28. Mr. Madden,

    My name is Patrick Ian Hackney. I am the young man who was in the production of A Lesson Before Dying that you attended in May in Asheville, NC. You told me to look you up when I got home, so I have. I wanted to thank you again for coming to see the show, and for your kind words. Hope you are doing well.


    • David Madden

      I’m glad you followed up. And I want to follow your talent on whatever stage is next. Please keep me informed. Every good wish, David

  29. Thank you for your story on the Sultana. My Great uncle Landon Graham from Lavaca,Ark was a survivor on that fateful boat. He recieved burns on his body but survived somehow. He was a pvt in the Tennesee regiment. I wish there was a way to make the US recognize, what truely happened that night back in 1865. Thank you for keeping their memories alive.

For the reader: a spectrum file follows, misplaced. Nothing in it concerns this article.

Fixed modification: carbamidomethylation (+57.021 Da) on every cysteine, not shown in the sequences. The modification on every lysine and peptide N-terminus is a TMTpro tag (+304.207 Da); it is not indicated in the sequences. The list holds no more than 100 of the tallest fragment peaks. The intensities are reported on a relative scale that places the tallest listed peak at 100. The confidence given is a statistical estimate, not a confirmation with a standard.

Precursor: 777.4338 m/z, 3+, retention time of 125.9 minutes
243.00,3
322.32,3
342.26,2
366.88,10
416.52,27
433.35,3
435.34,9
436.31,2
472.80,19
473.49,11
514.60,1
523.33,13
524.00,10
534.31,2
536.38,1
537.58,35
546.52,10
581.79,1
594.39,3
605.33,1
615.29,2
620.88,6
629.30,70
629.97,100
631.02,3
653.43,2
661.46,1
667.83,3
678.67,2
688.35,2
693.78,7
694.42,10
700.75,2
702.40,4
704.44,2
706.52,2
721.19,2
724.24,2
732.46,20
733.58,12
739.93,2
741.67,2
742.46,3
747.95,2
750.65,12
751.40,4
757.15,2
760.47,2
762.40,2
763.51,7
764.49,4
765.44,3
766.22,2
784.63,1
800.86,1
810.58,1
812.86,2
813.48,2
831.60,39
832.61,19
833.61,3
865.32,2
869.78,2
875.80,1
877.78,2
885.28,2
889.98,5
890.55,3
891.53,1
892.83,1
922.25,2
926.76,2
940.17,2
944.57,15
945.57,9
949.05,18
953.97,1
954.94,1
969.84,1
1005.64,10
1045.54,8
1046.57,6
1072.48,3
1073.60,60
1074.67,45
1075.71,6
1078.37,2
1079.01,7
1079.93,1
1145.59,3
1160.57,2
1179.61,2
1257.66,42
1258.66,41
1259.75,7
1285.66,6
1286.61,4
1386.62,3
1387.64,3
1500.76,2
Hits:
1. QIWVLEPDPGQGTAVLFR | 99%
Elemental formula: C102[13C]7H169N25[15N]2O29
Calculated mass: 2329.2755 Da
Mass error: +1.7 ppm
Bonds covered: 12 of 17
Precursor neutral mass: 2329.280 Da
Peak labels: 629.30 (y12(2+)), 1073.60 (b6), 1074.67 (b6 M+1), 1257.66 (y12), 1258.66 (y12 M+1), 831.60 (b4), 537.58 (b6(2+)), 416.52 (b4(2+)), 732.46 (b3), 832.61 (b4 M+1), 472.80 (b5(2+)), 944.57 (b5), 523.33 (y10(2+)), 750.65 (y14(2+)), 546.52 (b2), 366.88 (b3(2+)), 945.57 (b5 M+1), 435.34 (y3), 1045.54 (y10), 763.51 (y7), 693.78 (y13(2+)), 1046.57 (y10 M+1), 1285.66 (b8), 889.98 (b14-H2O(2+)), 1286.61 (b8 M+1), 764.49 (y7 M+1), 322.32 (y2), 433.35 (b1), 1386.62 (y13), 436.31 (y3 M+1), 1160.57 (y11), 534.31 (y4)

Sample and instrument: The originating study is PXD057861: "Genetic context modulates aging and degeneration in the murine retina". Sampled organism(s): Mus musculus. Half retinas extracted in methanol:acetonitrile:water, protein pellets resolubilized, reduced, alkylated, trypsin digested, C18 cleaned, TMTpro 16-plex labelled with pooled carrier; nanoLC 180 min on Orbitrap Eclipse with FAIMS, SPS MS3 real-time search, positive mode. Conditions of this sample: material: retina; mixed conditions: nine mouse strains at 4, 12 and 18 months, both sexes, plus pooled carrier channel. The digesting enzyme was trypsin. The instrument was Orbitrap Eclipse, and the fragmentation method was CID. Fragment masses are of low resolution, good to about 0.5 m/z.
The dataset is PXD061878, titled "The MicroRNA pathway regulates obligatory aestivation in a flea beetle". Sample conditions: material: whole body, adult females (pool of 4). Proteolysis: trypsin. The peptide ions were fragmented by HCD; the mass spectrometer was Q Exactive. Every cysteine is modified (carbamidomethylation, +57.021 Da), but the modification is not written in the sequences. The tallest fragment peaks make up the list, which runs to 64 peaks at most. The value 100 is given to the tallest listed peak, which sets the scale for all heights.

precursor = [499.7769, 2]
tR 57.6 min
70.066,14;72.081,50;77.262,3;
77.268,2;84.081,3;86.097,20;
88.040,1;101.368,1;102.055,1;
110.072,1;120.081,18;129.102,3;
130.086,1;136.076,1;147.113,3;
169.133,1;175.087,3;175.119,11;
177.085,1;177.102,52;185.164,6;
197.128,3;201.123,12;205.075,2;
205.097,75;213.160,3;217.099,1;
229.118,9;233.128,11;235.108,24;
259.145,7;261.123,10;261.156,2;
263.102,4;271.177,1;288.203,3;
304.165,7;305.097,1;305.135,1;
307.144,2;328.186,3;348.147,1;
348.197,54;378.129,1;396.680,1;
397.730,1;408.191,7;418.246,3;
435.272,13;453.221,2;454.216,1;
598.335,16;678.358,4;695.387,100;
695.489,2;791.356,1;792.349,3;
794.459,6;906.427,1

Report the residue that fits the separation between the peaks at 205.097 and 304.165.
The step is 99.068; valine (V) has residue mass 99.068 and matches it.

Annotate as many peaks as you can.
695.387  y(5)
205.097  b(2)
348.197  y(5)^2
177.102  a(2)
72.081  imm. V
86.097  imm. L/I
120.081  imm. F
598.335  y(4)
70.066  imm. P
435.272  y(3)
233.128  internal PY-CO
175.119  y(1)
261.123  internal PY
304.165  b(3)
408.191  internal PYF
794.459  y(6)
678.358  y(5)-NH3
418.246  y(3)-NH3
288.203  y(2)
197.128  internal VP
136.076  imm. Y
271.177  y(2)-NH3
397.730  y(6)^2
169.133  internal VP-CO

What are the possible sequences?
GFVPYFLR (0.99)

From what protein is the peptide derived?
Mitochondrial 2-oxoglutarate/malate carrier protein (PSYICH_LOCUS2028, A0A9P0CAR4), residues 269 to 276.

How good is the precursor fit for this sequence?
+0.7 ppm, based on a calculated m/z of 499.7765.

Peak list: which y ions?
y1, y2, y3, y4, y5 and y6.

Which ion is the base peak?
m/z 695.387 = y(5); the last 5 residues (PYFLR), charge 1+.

• David Madden

      I am so glad my article benefited you in your remembrance of your great uncle. Google LOSS OF THE SULTANA AND REMINISCENCES OF THE SURVIVORS for an excellent book about it, and for my long, deeply felt introduction. Every good wish, David

  30. Realizing he would need as much muscle as possible to defeat
    the Moran gang and ward off any other challengers to this empire, Capone recruited members of other ethnicities and races including Poles, Jews, blacks, and Irish.
    As Buggy was outside keeping watch, a television set came crashing out the
    window followed by the toaster. Castellano had recently been arrested
    on multiple racketeering charges.

 Leave a Reply

You may use these HTML tags and attributes: <a href="" title=""> <abbr title=""> <acronym title=""> <b> <blockquote cite=""> <cite> <code> <del datetime=""> <em> <i> <q cite=""> <s> <strike> <strong>